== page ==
On Right on Cue, Editor-in-Chief Clint Worthington talks to film, TV, and video game composers about the origins and nuances of their latest works, along with commentaries on the score’s most important tracks.
What lengths would you traverse to let go of your traumas? That’s one of many premises swimming around in the hazy ether of Hulu’s latest limited series Nine Perfect Strangers. Created by David E. Kelley and based on the book by Liane Moriarty, the series follows nine people drawn for one reason or another to a mysterious wellness center called Tranquillum, led by an equally mercurial resort director plated by Nicole Kidman.
Some of them are reeling from the suicide of a family member, like the Marconis, including Michael Shannon‘s Napoleon; others, like Samara Weaving and Melvin Gregg’s wealthy influencer couple, bristle against marital problems neither of them can articulate. But as they all gravitate toward one another at this private retreat, they learn to surrender themselves to the ministrations of Tranquillum’s all-too-perfect staff… even as they become lab rats in an experiment they can’t possibly see coming.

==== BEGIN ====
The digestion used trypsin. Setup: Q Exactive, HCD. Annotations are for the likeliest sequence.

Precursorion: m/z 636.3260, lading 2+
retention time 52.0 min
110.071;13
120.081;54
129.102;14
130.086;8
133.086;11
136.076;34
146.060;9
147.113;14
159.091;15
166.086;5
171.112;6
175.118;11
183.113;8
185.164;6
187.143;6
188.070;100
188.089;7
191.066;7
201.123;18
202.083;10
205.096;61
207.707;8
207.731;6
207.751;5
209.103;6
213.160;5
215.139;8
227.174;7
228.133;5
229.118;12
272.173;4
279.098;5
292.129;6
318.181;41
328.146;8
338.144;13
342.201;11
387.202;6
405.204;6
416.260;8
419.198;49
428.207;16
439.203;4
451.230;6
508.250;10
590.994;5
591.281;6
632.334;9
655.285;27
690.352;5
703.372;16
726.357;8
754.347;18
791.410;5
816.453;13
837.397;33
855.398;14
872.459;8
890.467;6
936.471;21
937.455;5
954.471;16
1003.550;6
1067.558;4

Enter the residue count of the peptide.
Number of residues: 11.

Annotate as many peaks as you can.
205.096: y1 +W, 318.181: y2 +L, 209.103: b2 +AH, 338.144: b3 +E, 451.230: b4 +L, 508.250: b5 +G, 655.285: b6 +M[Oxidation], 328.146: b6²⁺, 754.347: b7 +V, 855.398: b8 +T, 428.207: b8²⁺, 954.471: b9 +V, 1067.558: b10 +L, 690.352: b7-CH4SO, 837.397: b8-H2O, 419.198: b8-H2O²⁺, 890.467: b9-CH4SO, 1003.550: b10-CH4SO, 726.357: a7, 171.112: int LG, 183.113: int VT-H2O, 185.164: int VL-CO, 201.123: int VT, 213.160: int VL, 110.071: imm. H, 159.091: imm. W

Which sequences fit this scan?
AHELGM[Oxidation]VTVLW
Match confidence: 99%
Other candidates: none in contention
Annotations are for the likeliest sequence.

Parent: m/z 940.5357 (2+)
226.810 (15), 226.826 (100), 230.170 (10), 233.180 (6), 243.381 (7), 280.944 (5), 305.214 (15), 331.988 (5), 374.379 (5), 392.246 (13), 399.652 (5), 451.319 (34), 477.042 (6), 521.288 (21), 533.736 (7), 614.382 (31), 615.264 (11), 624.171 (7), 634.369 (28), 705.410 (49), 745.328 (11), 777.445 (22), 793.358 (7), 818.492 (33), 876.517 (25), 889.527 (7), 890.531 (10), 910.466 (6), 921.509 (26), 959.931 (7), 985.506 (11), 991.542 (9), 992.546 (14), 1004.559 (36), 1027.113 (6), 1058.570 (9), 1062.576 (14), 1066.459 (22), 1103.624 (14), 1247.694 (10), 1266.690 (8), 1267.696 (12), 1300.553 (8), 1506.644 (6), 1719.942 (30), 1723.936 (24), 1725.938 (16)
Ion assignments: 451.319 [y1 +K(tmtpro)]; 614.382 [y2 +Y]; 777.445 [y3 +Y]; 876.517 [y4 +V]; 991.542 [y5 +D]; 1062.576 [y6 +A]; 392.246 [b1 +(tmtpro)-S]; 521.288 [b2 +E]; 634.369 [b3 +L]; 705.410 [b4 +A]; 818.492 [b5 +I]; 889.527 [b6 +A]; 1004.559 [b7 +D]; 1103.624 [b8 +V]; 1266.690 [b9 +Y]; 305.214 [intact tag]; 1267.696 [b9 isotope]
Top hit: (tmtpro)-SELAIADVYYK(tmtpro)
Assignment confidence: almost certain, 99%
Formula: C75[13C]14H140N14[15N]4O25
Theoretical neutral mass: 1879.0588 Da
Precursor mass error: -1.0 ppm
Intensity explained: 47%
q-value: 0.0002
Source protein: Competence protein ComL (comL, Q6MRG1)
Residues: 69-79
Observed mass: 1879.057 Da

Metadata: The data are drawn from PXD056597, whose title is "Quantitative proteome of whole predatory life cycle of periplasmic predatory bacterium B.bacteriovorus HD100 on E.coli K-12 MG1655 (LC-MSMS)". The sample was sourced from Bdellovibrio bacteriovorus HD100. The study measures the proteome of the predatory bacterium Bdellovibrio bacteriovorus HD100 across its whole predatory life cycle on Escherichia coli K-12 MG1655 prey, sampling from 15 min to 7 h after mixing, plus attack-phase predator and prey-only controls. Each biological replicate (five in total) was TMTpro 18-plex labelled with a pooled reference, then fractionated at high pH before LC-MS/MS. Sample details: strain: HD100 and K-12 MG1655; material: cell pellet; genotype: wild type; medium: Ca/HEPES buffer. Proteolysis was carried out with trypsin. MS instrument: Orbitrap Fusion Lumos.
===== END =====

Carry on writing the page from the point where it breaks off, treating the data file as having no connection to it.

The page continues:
Swirling around the show’s star-studded cast, which also includes Melissa McCarthy, Bobby Cannavale, Luke Evans, and more, is the score by Oscar-nominated composer Marco Beltrami (3:10 to Yuma, The Hurt Locker), alongside Emmy-nominated composer Miles Hankins (Being Serena). The two have worked together on several projects over the years, among them several projects by Nine Perfect Strangers director Jonathan Levine.
Together, we chat about the origins of their collaboration, what draws them to working with Levine and trying to find the sound of the mysterious Tranquillum and the diverse characters that inhabit it.
Nine Perfect Strangers is currently streaming new episodes Wednesdays on Hulu. You can also listen to the score for Nine Perfect Strangers on your preferred music streaming service courtesy of Endeavor Content.